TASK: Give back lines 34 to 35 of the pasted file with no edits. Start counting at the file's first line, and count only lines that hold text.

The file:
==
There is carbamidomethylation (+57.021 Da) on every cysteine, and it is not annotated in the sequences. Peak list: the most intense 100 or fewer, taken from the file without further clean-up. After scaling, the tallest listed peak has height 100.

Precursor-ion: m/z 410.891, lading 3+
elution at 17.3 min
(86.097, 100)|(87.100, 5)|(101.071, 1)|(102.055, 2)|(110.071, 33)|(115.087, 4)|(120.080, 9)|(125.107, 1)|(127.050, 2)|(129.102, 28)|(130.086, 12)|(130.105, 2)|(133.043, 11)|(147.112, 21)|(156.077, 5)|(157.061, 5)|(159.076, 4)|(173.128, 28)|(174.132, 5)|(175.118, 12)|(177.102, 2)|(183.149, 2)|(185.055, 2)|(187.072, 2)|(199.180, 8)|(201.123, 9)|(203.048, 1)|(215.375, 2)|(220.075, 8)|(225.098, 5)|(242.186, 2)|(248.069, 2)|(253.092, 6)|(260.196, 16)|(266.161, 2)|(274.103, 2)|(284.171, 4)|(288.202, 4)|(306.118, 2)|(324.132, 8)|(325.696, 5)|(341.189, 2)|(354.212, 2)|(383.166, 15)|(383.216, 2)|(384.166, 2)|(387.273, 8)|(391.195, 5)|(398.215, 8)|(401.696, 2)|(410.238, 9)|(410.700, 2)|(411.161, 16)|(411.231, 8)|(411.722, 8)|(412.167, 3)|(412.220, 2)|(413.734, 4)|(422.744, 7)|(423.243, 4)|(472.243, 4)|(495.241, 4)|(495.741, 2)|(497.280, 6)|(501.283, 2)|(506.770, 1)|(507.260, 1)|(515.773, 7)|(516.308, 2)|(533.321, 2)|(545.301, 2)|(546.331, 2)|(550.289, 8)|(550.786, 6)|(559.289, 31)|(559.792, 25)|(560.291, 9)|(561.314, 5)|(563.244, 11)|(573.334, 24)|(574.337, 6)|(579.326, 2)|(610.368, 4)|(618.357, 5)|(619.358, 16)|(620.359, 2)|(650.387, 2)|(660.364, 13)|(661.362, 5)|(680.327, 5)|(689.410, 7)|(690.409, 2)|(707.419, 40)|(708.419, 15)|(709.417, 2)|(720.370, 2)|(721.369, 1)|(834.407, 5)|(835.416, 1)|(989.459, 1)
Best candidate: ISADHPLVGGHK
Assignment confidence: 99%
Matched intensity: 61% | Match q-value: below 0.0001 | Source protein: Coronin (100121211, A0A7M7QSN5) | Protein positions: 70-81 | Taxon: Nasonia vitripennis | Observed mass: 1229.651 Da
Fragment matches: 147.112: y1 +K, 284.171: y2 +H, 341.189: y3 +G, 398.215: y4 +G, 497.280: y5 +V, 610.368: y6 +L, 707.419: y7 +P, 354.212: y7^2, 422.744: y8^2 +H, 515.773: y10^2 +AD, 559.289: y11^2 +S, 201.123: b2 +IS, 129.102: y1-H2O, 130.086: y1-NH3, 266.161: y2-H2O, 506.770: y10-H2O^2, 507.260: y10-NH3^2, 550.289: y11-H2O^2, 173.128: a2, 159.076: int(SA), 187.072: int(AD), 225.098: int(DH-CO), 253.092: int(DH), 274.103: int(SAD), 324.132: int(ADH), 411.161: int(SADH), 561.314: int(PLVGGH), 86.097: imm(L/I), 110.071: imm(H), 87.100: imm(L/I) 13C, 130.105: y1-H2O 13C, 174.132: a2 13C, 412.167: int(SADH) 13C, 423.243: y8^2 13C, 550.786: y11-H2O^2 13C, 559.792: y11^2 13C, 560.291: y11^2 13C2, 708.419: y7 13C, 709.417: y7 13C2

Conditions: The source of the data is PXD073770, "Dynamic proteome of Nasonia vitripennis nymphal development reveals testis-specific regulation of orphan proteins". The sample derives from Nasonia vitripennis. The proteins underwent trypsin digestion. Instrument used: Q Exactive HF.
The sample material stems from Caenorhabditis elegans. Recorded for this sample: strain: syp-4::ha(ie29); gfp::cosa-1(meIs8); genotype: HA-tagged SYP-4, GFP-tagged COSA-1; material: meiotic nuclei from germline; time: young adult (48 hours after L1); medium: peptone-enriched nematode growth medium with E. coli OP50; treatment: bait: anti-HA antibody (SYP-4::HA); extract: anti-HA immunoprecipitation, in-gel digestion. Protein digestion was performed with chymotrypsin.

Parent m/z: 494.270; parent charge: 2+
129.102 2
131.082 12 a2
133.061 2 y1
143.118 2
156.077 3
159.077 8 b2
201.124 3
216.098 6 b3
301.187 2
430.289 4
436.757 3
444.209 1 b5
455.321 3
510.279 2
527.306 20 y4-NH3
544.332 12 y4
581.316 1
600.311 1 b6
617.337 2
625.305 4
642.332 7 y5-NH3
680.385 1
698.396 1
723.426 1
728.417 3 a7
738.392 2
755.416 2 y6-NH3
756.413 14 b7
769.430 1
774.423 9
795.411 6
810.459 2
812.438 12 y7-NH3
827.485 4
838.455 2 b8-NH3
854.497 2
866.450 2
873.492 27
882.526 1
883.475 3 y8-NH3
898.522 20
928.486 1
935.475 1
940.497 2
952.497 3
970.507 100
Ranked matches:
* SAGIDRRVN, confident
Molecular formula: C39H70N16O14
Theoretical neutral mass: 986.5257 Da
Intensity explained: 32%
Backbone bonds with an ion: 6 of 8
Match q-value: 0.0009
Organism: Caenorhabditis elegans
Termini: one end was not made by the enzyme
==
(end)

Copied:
698.396 1
723.426 1